Keywords: Eye-tracking, focal points, signaling, hide and seek
    Date: 2018
  14. By: Kentaro Tomoeda (Economics Discipline Group, University of Technology Sydney)
    Abstract: This paper identifies a condition for an efficient social choice rule to be fully implementable when we take into account investment efficiency. To do so, we extend the standard implementation problem to include endogenous ex ante and ex post investments. In our problem, the social planner aims to achieve efficiency in every equilibrium of a dynamic game in which agents strategically make investments before and after playing the mechanism. Our main theorem shows that a novel condition commitment-proofness is sufficient and necessary for an efficient social choice rule to be implementable in subgame-perfect equilibria. The availability of ex post investments is crucial in our model: there is no social choice rule that is efficient and implementable in subgame-perfect equilibria without ex post investments. We also show that our positive result continues to hold in the incomplete information setting.
    Keywords: investment efficiency; full implementation; mechanism design; ex ante investment
    JEL: D44 D82 C78
    Date: 2018–12–18
  15. By: M. Sarfati (Electricity Market Research Group (EMReG), KTH Royal Institute of Technology, Sweden - Research Institute of Industrial Economics (IFN), Sweden); M.R. Hesamzadeh (Electricity Market Research Group (EMReG), KTH Royal Institute of Technology, Sweden.); P. Holmberg (Research Institute of Industrial Economics (IFN), Sweden -Energy Policy Research Group (EPRG), University of Cambridge, UK -Program on Energy and Sustainable Development (PESD), Stanford University, CA, USA)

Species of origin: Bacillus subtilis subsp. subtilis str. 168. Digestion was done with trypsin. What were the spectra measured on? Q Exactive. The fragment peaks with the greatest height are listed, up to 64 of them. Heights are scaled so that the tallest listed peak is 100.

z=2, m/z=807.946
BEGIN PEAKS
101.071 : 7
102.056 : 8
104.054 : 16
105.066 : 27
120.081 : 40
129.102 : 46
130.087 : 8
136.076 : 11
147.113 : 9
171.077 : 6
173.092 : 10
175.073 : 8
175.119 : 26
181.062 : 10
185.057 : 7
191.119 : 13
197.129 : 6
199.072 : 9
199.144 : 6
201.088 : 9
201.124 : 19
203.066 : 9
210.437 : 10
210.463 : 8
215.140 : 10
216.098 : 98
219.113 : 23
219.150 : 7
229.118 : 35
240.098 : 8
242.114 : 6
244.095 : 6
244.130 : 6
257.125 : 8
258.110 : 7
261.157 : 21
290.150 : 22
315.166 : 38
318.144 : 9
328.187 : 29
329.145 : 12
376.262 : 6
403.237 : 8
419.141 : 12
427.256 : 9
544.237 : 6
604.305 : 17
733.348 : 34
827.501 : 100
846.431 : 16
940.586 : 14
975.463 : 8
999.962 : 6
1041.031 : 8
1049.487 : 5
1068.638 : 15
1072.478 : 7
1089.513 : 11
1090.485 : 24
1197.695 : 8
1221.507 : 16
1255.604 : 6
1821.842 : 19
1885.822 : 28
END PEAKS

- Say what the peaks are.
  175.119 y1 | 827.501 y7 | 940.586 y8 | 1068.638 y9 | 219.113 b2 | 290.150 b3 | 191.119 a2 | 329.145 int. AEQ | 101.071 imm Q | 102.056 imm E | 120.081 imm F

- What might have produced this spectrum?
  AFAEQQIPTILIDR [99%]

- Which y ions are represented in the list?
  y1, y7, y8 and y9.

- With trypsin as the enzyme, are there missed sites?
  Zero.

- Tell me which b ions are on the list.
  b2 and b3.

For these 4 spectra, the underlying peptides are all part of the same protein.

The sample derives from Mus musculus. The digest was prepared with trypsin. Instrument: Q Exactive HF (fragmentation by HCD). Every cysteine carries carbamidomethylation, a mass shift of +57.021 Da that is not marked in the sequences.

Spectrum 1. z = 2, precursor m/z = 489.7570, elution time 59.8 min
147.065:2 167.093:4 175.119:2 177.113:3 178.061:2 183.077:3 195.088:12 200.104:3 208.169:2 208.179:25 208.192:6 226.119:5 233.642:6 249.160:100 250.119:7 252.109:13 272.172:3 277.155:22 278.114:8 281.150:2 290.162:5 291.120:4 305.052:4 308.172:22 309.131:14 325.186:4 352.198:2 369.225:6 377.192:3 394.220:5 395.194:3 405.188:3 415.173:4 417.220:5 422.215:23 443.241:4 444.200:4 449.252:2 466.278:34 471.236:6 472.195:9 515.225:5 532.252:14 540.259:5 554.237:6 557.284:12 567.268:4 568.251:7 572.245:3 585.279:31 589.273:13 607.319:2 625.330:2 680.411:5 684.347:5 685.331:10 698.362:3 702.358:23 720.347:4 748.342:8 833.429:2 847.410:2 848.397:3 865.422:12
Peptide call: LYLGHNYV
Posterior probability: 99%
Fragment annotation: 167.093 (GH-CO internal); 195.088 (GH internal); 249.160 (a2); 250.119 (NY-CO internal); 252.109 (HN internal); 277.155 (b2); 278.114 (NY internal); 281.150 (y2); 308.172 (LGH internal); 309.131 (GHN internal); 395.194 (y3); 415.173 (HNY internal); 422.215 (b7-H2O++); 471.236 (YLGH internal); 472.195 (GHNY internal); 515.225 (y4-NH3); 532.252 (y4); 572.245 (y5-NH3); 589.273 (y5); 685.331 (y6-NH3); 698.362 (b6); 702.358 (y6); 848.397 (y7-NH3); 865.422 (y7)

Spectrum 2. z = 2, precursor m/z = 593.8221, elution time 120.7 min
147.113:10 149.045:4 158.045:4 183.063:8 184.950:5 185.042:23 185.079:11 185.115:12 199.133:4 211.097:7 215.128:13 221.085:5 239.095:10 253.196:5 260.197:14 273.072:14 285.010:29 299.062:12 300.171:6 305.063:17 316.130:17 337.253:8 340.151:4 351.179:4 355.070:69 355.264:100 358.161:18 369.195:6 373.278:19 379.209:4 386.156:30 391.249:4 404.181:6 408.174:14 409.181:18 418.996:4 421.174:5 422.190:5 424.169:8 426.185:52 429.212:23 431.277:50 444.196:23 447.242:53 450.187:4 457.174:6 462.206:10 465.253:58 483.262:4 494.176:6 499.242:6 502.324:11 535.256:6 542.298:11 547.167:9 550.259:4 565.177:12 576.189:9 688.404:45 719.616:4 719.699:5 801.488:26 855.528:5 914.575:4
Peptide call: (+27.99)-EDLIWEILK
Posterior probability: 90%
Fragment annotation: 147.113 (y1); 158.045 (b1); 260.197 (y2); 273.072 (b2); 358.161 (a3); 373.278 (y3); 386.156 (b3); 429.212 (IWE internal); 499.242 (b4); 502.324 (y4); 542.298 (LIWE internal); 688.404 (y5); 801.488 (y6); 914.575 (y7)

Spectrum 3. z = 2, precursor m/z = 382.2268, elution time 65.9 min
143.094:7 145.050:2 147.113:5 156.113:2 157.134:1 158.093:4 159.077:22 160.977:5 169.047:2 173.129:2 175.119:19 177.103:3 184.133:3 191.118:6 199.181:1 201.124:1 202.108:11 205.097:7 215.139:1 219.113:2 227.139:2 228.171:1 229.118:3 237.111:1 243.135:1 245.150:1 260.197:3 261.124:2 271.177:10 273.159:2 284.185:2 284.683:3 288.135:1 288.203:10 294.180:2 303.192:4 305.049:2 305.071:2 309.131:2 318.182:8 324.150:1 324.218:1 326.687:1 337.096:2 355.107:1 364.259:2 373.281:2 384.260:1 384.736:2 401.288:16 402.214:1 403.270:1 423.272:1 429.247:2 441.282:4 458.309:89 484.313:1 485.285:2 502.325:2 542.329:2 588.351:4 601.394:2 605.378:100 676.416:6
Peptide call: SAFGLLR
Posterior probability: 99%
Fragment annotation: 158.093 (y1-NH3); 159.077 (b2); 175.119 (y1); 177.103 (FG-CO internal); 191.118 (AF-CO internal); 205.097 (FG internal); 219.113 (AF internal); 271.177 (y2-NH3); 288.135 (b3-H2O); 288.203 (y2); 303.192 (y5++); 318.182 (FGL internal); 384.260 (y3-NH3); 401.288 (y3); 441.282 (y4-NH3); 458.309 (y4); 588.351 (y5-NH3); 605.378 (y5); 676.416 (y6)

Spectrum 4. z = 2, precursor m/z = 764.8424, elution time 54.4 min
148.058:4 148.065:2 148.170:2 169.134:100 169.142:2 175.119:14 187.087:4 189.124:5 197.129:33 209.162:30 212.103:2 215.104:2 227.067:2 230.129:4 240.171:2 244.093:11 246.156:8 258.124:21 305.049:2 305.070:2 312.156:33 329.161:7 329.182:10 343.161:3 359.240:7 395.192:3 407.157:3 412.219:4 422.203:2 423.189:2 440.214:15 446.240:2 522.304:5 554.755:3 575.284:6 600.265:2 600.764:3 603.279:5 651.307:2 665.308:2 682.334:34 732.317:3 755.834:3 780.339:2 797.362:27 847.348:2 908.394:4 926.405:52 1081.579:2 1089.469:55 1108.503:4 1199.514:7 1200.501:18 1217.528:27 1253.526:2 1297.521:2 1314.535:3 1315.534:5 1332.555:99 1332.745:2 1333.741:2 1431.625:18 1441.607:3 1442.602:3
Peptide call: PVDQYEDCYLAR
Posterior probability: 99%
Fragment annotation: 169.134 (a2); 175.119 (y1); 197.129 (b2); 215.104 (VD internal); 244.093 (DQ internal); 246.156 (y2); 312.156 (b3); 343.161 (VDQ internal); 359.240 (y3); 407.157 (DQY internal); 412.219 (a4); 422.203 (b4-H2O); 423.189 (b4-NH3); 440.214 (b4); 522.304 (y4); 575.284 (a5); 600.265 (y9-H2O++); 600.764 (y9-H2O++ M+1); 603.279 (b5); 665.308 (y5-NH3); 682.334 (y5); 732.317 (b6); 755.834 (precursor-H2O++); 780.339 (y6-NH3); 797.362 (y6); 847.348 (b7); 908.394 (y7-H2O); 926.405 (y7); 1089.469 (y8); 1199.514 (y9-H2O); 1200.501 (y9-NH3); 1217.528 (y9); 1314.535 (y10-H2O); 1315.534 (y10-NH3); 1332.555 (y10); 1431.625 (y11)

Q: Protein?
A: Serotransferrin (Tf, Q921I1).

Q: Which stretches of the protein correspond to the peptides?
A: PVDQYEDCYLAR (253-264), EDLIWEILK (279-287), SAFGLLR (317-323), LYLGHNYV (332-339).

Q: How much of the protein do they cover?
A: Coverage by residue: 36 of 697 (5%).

Keywords: Two-stage game, Zonal pricing, Two-stage equilibrium problem with equilibrium constraints, Wholesale electricity market
    JEL: C61 C63 C72 D43 L13 L94
    Date: 2018–11
  16. By: Gerhard Sorger
    Abstract: We point out that the equilibrium deinition applied by Miao and Wang [8] in their model of stock price bubbles involves an implicit assumption about the for-mulation of an endogenous credit constraint. By dropping this assumption, one can construct ininitely many additional equilibria for the Miao-Wang economy, all of which exhibit stock price bubbles. The underlying reason for this result is informational non-uniqueness, a phenomenon known from the literature on dynamic games. Neither the original equilibria discussed by Miao and Wang [8] nor the additional ones which exist due to informational non-uniqueness are Markov-perfect. For this reason we propose a recursive equilibrium deinition for the Miao-Wang economy and show how it can be used to construct Markov-perfect equilibria with stock price bubbles.